These 10 distinctive all-American road trips, inclusive of both roads less traveled and tried-and-true, pave the way through the country’s finest landscapes, from the Appalachians to the heart of the American West to Arizona’s Red Rock Country—and beyond.

So put the pedal to the metal, crank up those tunes, and roll down those windows to gaze upon America the beautiful as it rolls by.

Indulge your wanderlust on wheels while exploring the following National Scenic Byways.

Blue Ridge Parkway (Virginia and North Carolina)

The Blue Ridge Parkway provides spectacular mountain and valley vistas, quiet pastoral scenes, sparkling waterfalls, and colorful flower and foliage displays as it extends through the Blue Ridge Mountains of Virginia and North Carolina.

Connecting two national parks—Shenandoah in Virginia with the Great Smoky Mountains in North Carolina—the Blue Ridge Parkway traverses 469 miles through blue-misted Appalachian highlands. Take in forest-blanketed mountain vistas, ripe for fauna (look for bear, deer, and beaver) and flora viewing (interesting factoid: the parkway’s namesake “blue” haze is attributed to the hydrocarbon release from the some 130 tree species).
Picnic areas, campgrounds, hiking trails, and visitor’s centers, offering programs like ranger-guided walks, abound.

Let's Go RVing on the Blue Ridge Parkway, North Carolina. © Rex Vogel, all rights reserved

Come in late spring for wildflower blooms (rhododendron, azalea); or, in fall (especially around mid-October) for Technicolor foliage displays.

Cherohala Skyway National Scenic Byway (North Carolina and Tennessee)

The Cherohala Skyway offers the cultural heritage of the Cherokee tribe and early settlers in a grand forest environment in the Appalachian Mountains.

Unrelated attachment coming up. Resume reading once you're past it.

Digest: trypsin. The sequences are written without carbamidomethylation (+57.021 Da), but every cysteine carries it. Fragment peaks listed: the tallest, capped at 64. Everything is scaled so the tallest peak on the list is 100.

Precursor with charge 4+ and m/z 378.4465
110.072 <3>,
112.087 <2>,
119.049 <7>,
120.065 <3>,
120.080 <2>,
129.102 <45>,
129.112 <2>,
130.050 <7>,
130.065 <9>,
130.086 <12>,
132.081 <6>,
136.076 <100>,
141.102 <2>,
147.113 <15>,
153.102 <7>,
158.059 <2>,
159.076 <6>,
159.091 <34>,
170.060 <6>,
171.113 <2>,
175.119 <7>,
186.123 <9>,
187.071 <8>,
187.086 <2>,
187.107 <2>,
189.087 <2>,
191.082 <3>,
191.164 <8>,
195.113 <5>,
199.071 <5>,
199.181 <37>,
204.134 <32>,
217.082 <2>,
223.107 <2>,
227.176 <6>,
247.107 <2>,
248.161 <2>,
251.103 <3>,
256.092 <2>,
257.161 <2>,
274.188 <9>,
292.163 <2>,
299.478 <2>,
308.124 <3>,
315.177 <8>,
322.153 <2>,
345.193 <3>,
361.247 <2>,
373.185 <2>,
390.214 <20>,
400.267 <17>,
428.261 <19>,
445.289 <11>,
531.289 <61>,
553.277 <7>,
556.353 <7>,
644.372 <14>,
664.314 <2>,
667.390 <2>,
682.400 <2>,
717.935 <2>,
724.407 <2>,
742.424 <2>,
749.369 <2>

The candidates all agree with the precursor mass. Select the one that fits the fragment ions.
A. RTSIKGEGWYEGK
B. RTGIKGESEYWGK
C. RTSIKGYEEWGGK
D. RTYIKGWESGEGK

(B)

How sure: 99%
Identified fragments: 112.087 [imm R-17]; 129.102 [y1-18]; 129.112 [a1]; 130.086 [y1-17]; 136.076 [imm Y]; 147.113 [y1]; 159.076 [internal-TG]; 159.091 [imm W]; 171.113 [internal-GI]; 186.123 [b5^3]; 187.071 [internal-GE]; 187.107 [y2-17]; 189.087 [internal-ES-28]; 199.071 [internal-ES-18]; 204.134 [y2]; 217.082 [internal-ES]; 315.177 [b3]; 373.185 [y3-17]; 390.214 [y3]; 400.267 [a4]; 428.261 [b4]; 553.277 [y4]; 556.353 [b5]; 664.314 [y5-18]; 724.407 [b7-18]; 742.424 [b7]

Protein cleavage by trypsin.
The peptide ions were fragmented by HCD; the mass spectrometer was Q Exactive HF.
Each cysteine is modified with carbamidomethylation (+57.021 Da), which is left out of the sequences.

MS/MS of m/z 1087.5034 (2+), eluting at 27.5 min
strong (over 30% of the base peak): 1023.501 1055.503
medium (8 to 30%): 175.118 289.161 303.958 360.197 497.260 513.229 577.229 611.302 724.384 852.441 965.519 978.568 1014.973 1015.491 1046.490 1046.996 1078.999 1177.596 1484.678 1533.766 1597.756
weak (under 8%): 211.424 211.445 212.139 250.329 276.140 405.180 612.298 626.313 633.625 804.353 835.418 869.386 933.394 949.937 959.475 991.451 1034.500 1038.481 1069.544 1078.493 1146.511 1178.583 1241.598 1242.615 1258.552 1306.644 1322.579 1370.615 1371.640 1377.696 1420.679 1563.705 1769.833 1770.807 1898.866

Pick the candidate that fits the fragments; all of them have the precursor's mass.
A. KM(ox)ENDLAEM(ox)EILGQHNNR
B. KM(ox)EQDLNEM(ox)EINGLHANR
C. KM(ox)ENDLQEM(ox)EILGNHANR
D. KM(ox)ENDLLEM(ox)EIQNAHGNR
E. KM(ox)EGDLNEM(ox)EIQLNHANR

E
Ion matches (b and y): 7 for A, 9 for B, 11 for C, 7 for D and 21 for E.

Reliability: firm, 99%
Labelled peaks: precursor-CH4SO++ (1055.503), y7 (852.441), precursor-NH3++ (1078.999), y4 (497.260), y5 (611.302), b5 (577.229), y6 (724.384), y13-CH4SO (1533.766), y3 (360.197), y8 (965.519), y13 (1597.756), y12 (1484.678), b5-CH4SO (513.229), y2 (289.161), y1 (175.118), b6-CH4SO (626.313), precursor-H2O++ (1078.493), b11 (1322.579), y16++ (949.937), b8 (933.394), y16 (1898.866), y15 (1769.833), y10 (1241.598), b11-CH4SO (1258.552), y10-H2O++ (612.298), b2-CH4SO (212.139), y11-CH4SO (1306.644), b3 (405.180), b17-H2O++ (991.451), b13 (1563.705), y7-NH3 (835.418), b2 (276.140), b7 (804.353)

Enjoy mile-high vistas and brilliant fall foliage, as well as great hiking opportunities and picnic spots in magnificent and seldom-seen portions of the southern Appalachian National Forests.

The Cherohala Skyway crosses through the Cherokee National Forest in Tennessee and the Nantahala National Forest in North Carolina. The name “Cherohala” comes from the names of the two National Forests: “Chero” from the Cherokee and “hala” from the Nantahala.

The Cherohala Skyway is located in southeast Tennessee and southwest North Carolina. The Skyway connects Tellico Plains, Tennessee, with Robbinsville, North Carolina, and is about 40+ miles long. The Cherohala Skyway is a wide, paved two-laned road maintained by the Tennessee Department of Transportation and the North Carolina Department of Transportation.

Let's Go RVing on the Cherohala Skyway, North Carolina. © Rex Vogel, all rights reserved

The elevations range from 900 feet above sea level at the Tellico River in Tennessee to over 5,400 feet above sea level at the Tennessee-North Carolina state line at Haw Knob.

Please Note: This is Part 1 of a 2-part series on 5 Great All-American Road Trips

Part 2: All-American Road Trips

Worth Pondering…
Climb the mountains and get their good tidings.

Nature’s peace will flow into you as sunshine flows into trees.

The winds will flow their own freshness into you and the storms their energy, while cares will drop off like autumn leaves.

—John Muir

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Camping Opportunities in National Forests & Grasslands

As summer camping season approaches many families will rely on ForestCamping.com for camping opportunities in national forests and grasslands.